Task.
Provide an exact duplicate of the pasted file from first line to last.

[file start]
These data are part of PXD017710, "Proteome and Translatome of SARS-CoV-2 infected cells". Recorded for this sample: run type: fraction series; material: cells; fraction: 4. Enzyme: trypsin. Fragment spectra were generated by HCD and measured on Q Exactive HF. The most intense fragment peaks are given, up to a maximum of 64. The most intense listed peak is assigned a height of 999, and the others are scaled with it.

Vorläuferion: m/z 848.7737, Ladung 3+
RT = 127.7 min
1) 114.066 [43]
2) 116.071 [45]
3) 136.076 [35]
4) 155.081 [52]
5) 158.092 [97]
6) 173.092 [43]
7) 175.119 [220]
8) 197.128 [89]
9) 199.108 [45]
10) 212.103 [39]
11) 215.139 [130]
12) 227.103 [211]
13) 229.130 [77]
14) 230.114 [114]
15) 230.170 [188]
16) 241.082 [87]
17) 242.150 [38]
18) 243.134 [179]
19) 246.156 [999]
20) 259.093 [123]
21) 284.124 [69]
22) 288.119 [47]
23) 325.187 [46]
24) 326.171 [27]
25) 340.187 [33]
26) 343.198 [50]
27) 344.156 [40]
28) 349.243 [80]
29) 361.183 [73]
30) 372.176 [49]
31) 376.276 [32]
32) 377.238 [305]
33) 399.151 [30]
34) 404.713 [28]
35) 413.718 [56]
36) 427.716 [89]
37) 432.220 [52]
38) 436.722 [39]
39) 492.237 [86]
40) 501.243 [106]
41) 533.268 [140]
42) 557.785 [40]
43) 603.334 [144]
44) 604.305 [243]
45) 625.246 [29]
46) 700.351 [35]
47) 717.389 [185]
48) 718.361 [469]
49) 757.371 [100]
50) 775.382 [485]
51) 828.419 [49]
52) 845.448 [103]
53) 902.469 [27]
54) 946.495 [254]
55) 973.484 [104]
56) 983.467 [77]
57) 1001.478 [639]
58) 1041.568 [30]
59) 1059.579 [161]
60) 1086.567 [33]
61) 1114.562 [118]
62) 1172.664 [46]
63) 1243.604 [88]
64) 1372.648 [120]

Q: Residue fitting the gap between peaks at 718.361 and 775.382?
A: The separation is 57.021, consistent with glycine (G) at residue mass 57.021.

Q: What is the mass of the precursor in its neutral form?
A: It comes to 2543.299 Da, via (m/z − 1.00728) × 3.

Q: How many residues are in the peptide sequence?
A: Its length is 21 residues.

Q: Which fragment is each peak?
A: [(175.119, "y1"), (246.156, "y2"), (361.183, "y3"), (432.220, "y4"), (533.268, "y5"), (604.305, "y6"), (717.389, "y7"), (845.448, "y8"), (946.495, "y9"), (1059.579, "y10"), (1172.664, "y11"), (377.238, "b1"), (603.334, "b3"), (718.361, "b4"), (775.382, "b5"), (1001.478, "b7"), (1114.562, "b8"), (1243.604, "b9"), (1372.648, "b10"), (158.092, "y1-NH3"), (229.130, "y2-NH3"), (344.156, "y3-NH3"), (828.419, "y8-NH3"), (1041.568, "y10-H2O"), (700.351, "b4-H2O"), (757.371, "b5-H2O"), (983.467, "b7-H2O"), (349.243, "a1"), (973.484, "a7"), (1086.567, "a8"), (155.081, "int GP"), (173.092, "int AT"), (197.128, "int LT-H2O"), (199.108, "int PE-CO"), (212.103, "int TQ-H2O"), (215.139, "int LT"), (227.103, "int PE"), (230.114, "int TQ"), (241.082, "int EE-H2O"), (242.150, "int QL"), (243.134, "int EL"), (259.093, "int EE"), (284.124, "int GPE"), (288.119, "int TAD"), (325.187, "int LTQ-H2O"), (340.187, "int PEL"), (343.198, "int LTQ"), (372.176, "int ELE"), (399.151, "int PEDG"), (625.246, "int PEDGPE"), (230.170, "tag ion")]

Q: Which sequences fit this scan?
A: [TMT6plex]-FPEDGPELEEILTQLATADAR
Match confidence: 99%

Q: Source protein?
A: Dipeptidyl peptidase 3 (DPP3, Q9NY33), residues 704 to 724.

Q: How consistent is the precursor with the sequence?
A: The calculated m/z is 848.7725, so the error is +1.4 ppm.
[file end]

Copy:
These data are part of PXD017710, "Proteome and Translatome of SARS-CoV-2 infected cells". Recorded for this sample: run type: fraction series; material: cells; fraction: 4. Enzyme: trypsin. Fragment spectra were generated by HCD and measured on Q Exactive HF. The most intense fragment peaks are given, up to a maximum of 64. The most intense listed peak is assigned a height of 999, and the others are scaled with it.

Vorläuferion: m/z 848.7737, Ladung 3+
RT = 127.7 min
1) 114.066 [43]
2) 116.071 [45]
3) 136.076 [35]
4) 155.081 [52]
5) 158.092 [97]
6) 173.092 [43]
7) 175.119 [220]
8) 197.128 [89]
9) 199.108 [45]
10) 212.103 [39]
11) 215.139 [130]
12) 227.103 [211]
13) 229.130 [77]
14) 230.114 [114]
15) 230.170 [188]
16) 241.082 [87]
17) 242.150 [38]
18) 243.134 [179]
19) 246.156 [999]
20) 259.093 [123]
21) 284.124 [69]
22) 288.119 [47]
23) 325.187 [46]
24) 326.171 [27]
25) 340.187 [33]
26) 343.198 [50]
27) 344.156 [40]
28) 349.243 [80]
29) 361.183 [73]
30) 372.176 [49]
31) 376.276 [32]
32) 377.238 [305]
33) 399.151 [30]
34) 404.713 [28]
35) 413.718 [56]
36) 427.716 [89]
37) 432.220 [52]
38) 436.722 [39]
39) 492.237 [86]
40) 501.243 [106]
41) 533.268 [140]
42) 557.785 [40]
43) 603.334 [144]
44) 604.305 [243]
45) 625.246 [29]
46) 700.351 [35]
47) 717.389 [185]
48) 718.361 [469]
49) 757.371 [100]
50) 775.382 [485]
51) 828.419 [49]
52) 845.448 [103]
53) 902.469 [27]
54) 946.495 [254]
55) 973.484 [104]
56) 983.467 [77]
57) 1001.478 [639]
58) 1041.568 [30]
59) 1059.579 [161]
60) 1086.567 [33]
61) 1114.562 [118]
62) 1172.664 [46]
63) 1243.604 [88]
64) 1372.648 [120]

Q: Residue fitting the gap between peaks at 718.361 and 775.382?
A: The separation is 57.021, consistent with glycine (G) at residue mass 57.021.

Q: What is the mass of the precursor in its neutral form?
A: It comes to 2543.299 Da, via (m/z − 1.00728) × 3.

Q: How many residues are in the peptide sequence?
A: Its length is 21 residues.

Q: Which fragment is each peak?
A: [(175.119, "y1"), (246.156, "y2"), (361.183, "y3"), (432.220, "y4"), (533.268, "y5"), (604.305, "y6"), (717.389, "y7"), (845.448, "y8"), (946.495, "y9"), (1059.579, "y10"), (1172.664, "y11"), (377.238, "b1"), (603.334, "b3"), (718.361, "b4"), (775.382, "b5"), (1001.478, "b7"), (1114.562, "b8"), (1243.604, "b9"), (1372.648, "b10"), (158.092, "y1-NH3"), (229.130, "y2-NH3"), (344.156, "y3-NH3"), (828.419, "y8-NH3"), (1041.568, "y10-H2O"), (700.351, "b4-H2O"), (757.371, "b5-H2O"), (983.467, "b7-H2O"), (349.243, "a1"), (973.484, "a7"), (1086.567, "a8"), (155.081, "int GP"), (173.092, "int AT"), (197.128, "int LT-H2O"), (199.108, "int PE-CO"), (212.103, "int TQ-H2O"), (215.139, "int LT"), (227.103, "int PE"), (230.114, "int TQ"), (241.082, "int EE-H2O"), (242.150, "int QL"), (243.134, "int EL"), (259.093, "int EE"), (284.124, "int GPE"), (288.119, "int TAD"), (325.187, "int LTQ-H2O"), (340.187, "int PEL"), (343.198, "int LTQ"), (372.176, "int ELE"), (399.151, "int PEDG"), (625.246, "int PEDGPE"), (230.170, "tag ion")]

Q: Which sequences fit this scan?
A: [TMT6plex]-FPEDGPELEEILTQLATADAR
Match confidence: 99%

Q: Source protein?
A: Dipeptidyl peptidase 3 (DPP3, Q9NY33), residues 704 to 724.

Q: How consistent is the precursor with the sequence?
A: The calculated m/z is 848.7725, so the error is +1.4 ppm.